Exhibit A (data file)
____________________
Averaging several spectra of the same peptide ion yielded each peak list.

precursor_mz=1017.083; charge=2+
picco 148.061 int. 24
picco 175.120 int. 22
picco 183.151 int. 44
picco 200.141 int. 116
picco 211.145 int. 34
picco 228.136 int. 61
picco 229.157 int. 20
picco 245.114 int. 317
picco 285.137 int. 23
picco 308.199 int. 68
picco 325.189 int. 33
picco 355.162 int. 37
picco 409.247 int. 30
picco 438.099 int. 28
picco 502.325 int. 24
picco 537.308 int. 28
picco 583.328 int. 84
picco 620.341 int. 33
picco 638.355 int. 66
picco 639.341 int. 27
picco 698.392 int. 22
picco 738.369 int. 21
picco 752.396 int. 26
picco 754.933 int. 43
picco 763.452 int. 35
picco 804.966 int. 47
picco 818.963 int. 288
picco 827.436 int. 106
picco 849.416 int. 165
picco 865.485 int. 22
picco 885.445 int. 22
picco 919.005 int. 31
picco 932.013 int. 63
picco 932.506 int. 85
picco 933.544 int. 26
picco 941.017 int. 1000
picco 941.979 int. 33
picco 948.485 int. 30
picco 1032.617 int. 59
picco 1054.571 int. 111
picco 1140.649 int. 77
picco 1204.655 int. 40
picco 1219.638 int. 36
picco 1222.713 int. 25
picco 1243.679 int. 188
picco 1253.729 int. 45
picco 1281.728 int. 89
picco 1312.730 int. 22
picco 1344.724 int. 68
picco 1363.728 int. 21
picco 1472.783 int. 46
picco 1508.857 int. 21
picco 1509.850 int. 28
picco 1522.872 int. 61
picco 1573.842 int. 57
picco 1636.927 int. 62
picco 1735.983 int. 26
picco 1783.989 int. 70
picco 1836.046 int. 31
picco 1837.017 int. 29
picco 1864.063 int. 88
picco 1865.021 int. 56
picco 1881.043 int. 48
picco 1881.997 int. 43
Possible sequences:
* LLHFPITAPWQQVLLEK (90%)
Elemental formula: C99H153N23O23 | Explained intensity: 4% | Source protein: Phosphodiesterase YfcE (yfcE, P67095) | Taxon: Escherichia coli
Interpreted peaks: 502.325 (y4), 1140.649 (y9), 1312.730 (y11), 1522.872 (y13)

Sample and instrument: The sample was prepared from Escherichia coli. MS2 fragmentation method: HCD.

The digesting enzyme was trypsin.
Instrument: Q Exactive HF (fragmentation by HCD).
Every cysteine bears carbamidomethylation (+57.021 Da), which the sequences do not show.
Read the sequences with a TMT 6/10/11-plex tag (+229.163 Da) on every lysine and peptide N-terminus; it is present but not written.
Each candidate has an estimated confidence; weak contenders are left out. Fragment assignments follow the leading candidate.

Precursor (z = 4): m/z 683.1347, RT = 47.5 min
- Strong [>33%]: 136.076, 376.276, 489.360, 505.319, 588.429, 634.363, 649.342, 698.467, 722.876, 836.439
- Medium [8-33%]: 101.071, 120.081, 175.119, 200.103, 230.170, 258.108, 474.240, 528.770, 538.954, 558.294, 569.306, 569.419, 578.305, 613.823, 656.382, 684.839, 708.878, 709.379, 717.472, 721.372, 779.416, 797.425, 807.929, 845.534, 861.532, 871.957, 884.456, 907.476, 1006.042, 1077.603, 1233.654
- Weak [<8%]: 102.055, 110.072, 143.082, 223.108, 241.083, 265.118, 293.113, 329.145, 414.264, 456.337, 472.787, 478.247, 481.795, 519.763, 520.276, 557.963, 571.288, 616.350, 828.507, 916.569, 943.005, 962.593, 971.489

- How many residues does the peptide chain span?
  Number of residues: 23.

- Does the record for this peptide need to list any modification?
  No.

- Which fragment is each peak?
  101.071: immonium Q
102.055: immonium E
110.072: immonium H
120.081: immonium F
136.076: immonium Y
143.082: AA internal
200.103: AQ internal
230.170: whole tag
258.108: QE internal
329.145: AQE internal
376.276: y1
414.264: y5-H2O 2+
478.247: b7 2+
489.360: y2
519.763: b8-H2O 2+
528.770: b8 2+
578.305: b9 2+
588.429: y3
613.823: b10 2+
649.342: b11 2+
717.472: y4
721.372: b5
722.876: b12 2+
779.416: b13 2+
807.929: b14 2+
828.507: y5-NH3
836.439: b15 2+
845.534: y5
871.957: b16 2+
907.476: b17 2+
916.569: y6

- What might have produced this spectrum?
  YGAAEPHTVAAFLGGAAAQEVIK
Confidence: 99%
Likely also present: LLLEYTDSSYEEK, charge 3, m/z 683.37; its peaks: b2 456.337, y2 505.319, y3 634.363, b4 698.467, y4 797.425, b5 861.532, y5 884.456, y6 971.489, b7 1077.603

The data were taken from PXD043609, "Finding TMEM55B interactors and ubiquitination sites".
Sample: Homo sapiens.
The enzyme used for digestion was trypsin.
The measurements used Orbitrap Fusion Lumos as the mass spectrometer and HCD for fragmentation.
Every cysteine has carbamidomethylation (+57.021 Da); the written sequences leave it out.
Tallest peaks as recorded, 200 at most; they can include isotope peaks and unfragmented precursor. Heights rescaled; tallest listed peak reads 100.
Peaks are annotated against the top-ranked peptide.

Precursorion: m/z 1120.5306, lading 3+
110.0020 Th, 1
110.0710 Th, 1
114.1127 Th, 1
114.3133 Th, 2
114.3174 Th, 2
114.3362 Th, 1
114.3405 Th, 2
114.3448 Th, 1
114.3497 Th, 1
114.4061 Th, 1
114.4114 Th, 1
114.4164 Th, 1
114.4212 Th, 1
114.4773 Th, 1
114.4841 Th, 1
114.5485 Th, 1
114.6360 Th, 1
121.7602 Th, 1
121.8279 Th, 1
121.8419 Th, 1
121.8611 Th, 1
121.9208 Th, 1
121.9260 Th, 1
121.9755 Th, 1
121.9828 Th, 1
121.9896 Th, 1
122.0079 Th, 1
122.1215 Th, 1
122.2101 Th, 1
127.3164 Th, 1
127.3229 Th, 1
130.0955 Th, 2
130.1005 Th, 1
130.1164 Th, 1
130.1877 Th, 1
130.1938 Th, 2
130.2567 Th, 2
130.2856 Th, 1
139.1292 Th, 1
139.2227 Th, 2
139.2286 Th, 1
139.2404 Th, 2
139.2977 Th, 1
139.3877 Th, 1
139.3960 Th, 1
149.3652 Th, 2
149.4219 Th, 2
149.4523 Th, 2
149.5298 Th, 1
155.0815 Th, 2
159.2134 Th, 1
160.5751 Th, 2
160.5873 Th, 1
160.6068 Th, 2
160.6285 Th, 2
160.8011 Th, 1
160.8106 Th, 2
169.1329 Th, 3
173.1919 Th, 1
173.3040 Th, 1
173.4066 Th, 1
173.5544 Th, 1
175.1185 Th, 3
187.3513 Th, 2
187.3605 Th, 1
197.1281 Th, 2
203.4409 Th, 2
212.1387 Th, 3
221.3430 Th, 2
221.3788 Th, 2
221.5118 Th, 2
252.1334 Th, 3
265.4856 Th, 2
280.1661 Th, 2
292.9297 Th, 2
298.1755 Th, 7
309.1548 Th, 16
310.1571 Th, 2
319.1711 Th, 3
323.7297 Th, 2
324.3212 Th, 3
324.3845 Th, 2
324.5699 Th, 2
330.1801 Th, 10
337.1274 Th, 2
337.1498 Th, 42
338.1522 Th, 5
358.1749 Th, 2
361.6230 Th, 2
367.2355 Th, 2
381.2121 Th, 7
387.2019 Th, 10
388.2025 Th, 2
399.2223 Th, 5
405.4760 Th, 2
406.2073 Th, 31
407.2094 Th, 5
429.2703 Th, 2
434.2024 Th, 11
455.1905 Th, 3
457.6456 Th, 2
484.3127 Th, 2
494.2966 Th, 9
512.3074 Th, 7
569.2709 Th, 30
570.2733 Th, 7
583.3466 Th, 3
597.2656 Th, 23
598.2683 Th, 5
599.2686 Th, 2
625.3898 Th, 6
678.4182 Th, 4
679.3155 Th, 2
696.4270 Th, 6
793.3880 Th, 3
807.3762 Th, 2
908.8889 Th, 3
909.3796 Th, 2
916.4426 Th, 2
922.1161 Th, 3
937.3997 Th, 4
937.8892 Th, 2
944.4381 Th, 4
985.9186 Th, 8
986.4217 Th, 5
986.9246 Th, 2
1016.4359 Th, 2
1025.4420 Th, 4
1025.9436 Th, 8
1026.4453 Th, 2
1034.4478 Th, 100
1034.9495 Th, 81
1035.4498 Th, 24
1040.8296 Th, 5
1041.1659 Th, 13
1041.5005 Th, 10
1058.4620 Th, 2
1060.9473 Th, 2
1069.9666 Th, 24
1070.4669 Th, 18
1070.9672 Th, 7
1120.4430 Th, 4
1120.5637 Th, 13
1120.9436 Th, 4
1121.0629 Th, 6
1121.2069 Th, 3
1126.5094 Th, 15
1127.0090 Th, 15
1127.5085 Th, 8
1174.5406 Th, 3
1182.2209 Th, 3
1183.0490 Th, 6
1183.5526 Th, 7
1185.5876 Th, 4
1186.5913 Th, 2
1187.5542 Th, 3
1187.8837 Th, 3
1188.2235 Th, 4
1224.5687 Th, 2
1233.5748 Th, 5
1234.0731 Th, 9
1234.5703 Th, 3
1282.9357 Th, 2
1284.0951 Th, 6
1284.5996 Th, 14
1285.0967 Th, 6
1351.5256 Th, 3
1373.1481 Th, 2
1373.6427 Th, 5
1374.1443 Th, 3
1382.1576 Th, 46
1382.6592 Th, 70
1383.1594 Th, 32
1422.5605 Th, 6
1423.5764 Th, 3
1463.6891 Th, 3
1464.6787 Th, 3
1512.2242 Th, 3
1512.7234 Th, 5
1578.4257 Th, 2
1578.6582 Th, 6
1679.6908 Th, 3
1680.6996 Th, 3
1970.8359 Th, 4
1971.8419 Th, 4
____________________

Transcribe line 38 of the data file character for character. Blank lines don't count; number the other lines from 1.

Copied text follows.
picco 941.017 int. 1000